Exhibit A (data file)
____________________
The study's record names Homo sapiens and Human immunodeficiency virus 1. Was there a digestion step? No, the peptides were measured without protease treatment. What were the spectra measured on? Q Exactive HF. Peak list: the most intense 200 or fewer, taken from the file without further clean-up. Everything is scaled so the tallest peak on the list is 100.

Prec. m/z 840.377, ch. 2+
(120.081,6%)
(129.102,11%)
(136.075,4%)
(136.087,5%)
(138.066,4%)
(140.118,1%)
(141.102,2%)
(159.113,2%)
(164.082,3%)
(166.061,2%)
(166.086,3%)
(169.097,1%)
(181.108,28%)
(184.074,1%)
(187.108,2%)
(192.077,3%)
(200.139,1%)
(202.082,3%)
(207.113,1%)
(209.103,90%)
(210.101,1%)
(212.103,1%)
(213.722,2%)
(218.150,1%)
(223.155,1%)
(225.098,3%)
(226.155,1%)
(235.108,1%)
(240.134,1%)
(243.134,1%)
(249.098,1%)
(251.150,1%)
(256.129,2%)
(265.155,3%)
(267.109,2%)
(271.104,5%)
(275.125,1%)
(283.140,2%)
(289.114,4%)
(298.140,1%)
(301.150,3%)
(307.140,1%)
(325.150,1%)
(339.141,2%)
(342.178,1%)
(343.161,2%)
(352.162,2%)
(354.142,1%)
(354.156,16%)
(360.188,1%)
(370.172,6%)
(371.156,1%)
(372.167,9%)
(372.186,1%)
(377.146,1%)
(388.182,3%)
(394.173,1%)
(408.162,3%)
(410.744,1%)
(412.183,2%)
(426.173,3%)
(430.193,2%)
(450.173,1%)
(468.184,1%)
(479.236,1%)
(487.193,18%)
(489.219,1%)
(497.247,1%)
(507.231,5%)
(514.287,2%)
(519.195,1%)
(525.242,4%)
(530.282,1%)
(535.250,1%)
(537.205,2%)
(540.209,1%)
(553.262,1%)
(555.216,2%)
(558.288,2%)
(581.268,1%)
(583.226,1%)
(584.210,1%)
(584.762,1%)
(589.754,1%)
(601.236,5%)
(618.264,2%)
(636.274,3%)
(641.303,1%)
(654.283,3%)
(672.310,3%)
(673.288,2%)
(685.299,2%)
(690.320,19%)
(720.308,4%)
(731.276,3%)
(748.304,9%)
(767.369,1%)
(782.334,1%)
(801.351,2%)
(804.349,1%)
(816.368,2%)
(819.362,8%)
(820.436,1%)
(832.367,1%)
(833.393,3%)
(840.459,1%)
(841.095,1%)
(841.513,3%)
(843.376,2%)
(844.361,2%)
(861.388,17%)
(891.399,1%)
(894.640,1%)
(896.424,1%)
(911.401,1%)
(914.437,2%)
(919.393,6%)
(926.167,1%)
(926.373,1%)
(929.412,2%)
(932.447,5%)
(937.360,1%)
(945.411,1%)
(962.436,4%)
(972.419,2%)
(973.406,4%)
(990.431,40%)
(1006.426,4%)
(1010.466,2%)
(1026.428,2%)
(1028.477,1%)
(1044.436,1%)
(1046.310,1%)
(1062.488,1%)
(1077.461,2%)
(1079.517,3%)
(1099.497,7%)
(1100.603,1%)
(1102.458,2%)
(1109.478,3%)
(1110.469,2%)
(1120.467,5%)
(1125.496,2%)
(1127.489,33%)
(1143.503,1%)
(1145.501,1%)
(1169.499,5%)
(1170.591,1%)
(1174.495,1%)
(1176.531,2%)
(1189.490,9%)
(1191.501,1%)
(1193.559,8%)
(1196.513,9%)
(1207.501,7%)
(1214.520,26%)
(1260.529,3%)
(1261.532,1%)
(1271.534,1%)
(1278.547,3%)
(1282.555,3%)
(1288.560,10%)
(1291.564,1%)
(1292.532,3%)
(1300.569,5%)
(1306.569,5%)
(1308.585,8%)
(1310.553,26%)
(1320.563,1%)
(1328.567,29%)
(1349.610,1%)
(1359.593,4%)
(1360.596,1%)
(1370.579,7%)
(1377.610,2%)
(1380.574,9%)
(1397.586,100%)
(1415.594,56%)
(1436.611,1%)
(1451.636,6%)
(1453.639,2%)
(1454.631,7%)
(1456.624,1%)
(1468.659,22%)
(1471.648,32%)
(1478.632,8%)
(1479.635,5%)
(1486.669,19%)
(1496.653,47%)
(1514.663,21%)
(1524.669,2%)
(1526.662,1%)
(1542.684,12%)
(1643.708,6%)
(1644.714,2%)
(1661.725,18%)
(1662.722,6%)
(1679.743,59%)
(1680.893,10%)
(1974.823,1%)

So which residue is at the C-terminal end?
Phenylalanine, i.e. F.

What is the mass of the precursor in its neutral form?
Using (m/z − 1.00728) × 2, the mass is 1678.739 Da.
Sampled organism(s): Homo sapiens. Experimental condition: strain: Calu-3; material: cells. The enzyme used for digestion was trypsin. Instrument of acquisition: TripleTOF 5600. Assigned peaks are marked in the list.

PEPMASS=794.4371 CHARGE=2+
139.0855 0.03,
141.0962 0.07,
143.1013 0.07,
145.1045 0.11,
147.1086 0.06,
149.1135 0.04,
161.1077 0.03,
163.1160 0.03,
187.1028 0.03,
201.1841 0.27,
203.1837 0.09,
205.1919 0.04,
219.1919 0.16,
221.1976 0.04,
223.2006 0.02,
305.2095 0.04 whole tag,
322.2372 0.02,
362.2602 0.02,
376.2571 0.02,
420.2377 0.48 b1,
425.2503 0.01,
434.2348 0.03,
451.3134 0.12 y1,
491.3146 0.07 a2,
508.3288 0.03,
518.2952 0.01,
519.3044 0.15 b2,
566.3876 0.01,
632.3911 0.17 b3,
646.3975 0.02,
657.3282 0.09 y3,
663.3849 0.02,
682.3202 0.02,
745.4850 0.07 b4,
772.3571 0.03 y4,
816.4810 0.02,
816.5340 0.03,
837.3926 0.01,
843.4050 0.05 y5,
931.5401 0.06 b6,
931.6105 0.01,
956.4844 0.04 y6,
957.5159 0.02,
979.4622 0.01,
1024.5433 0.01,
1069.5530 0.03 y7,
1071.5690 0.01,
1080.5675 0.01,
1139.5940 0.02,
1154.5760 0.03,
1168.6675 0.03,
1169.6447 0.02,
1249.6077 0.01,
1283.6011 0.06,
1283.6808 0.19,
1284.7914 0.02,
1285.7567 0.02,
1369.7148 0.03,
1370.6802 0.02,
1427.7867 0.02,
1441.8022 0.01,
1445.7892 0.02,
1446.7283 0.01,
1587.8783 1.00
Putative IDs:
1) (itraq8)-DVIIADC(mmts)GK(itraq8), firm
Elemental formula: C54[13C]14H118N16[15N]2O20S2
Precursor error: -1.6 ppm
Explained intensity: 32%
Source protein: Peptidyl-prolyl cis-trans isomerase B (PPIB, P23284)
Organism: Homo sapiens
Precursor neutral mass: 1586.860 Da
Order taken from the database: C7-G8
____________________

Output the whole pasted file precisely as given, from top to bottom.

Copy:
The study's record names Homo sapiens and Human immunodeficiency virus 1. Was there a digestion step? No, the peptides were measured without protease treatment. What were the spectra measured on? Q Exactive HF. Peak list: the most intense 200 or fewer, taken from the file without further clean-up. Everything is scaled so the tallest peak on the list is 100.

Prec. m/z 840.377, ch. 2+
(120.081,6%)
(129.102,11%)
(136.075,4%)
(136.087,5%)
(138.066,4%)
(140.118,1%)
(141.102,2%)
(159.113,2%)
(164.082,3%)
(166.061,2%)
(166.086,3%)
(169.097,1%)
(181.108,28%)
(184.074,1%)
(187.108,2%)
(192.077,3%)
(200.139,1%)
(202.082,3%)
(207.113,1%)
(209.103,90%)
(210.101,1%)
(212.103,1%)
(213.722,2%)
(218.150,1%)
(223.155,1%)
(225.098,3%)
(226.155,1%)
(235.108,1%)
(240.134,1%)
(243.134,1%)
(249.098,1%)
(251.150,1%)
(256.129,2%)
(265.155,3%)
(267.109,2%)
(271.104,5%)
(275.125,1%)
(283.140,2%)
(289.114,4%)
(298.140,1%)
(301.150,3%)
(307.140,1%)
(325.150,1%)
(339.141,2%)
(342.178,1%)
(343.161,2%)
(352.162,2%)
(354.142,1%)
(354.156,16%)
(360.188,1%)
(370.172,6%)
(371.156,1%)
(372.167,9%)
(372.186,1%)
(377.146,1%)
(388.182,3%)
(394.173,1%)
(408.162,3%)
(410.744,1%)
(412.183,2%)
(426.173,3%)
(430.193,2%)
(450.173,1%)
(468.184,1%)
(479.236,1%)
(487.193,18%)
(489.219,1%)
(497.247,1%)
(507.231,5%)
(514.287,2%)
(519.195,1%)
(525.242,4%)
(530.282,1%)
(535.250,1%)
(537.205,2%)
(540.209,1%)
(553.262,1%)
(555.216,2%)
(558.288,2%)
(581.268,1%)
(583.226,1%)
(584.210,1%)
(584.762,1%)
(589.754,1%)
(601.236,5%)
(618.264,2%)
(636.274,3%)
(641.303,1%)
(654.283,3%)
(672.310,3%)
(673.288,2%)
(685.299,2%)
(690.320,19%)
(720.308,4%)
(731.276,3%)
(748.304,9%)
(767.369,1%)
(782.334,1%)
(801.351,2%)
(804.349,1%)
(816.368,2%)
(819.362,8%)
(820.436,1%)
(832.367,1%)
(833.393,3%)
(840.459,1%)
(841.095,1%)
(841.513,3%)
(843.376,2%)
(844.361,2%)
(861.388,17%)
(891.399,1%)
(894.640,1%)
(896.424,1%)
(911.401,1%)
(914.437,2%)
(919.393,6%)
(926.167,1%)
(926.373,1%)
(929.412,2%)
(932.447,5%)
(937.360,1%)
(945.411,1%)
(962.436,4%)
(972.419,2%)
(973.406,4%)
(990.431,40%)
(1006.426,4%)
(1010.466,2%)
(1026.428,2%)
(1028.477,1%)
(1044.436,1%)
(1046.310,1%)
(1062.488,1%)
(1077.461,2%)
(1079.517,3%)
(1099.497,7%)
(1100.603,1%)
(1102.458,2%)
(1109.478,3%)
(1110.469,2%)
(1120.467,5%)
(1125.496,2%)
(1127.489,33%)
(1143.503,1%)
(1145.501,1%)
(1169.499,5%)
(1170.591,1%)
(1174.495,1%)
(1176.531,2%)
(1189.490,9%)
(1191.501,1%)
(1193.559,8%)
(1196.513,9%)
(1207.501,7%)
(1214.520,26%)
(1260.529,3%)
(1261.532,1%)
(1271.534,1%)
(1278.547,3%)
(1282.555,3%)
(1288.560,10%)
(1291.564,1%)
(1292.532,3%)
(1300.569,5%)
(1306.569,5%)
(1308.585,8%)
(1310.553,26%)
(1320.563,1%)
(1328.567,29%)
(1349.610,1%)
(1359.593,4%)
(1360.596,1%)
(1370.579,7%)
(1377.610,2%)
(1380.574,9%)
(1397.586,100%)
(1415.594,56%)
(1436.611,1%)
(1451.636,6%)
(1453.639,2%)
(1454.631,7%)
(1456.624,1%)
(1468.659,22%)
(1471.648,32%)
(1478.632,8%)
(1479.635,5%)
(1486.669,19%)
(1496.653,47%)
(1514.663,21%)
(1524.669,2%)
(1526.662,1%)
(1542.684,12%)
(1643.708,6%)
(1644.714,2%)
(1661.725,18%)
(1662.722,6%)
(1679.743,59%)
(1680.893,10%)
(1974.823,1%)

So which residue is at the C-terminal end?
Phenylalanine, i.e. F.

What is the mass of the precursor in its neutral form?
Using (m/z − 1.00728) × 2, the mass is 1678.739 Da.
Sampled organism(s): Homo sapiens. Experimental condition: strain: Calu-3; material: cells. The enzyme used for digestion was trypsin. Instrument of acquisition: TripleTOF 5600. Assigned peaks are marked in the list.

PEPMASS=794.4371 CHARGE=2+
139.0855 0.03,
141.0962 0.07,
143.1013 0.07,
145.1045 0.11,
147.1086 0.06,
149.1135 0.04,
161.1077 0.03,
163.1160 0.03,
187.1028 0.03,
201.1841 0.27,
203.1837 0.09,
205.1919 0.04,
219.1919 0.16,
221.1976 0.04,
223.2006 0.02,
305.2095 0.04 whole tag,
322.2372 0.02,
362.2602 0.02,
376.2571 0.02,
420.2377 0.48 b1,
425.2503 0.01,
434.2348 0.03,
451.3134 0.12 y1,
491.3146 0.07 a2,
508.3288 0.03,
518.2952 0.01,
519.3044 0.15 b2,
566.3876 0.01,
632.3911 0.17 b3,
646.3975 0.02,
657.3282 0.09 y3,
663.3849 0.02,
682.3202 0.02,
745.4850 0.07 b4,
772.3571 0.03 y4,
816.4810 0.02,
816.5340 0.03,
837.3926 0.01,
843.4050 0.05 y5,
931.5401 0.06 b6,
931.6105 0.01,
956.4844 0.04 y6,
957.5159 0.02,
979.4622 0.01,
1024.5433 0.01,
1069.5530 0.03 y7,
1071.5690 0.01,
1080.5675 0.01,
1139.5940 0.02,
1154.5760 0.03,
1168.6675 0.03,
1169.6447 0.02,
1249.6077 0.01,
1283.6011 0.06,
1283.6808 0.19,
1284.7914 0.02,
1285.7567 0.02,
1369.7148 0.03,
1370.6802 0.02,
1427.7867 0.02,
1441.8022 0.01,
1445.7892 0.02,
1446.7283 0.01,
1587.8783 1.00
Putative IDs:
1) (itraq8)-DVIIADC(mmts)GK(itraq8), firm
Elemental formula: C54[13C]14H118N16[15N]2O20S2
Precursor error: -1.6 ppm
Explained intensity: 32%
Source protein: Peptidyl-prolyl cis-trans isomerase B (PPIB, P23284)
Organism: Homo sapiens
Precursor neutral mass: 1586.860 Da
Order taken from the database: C7-G8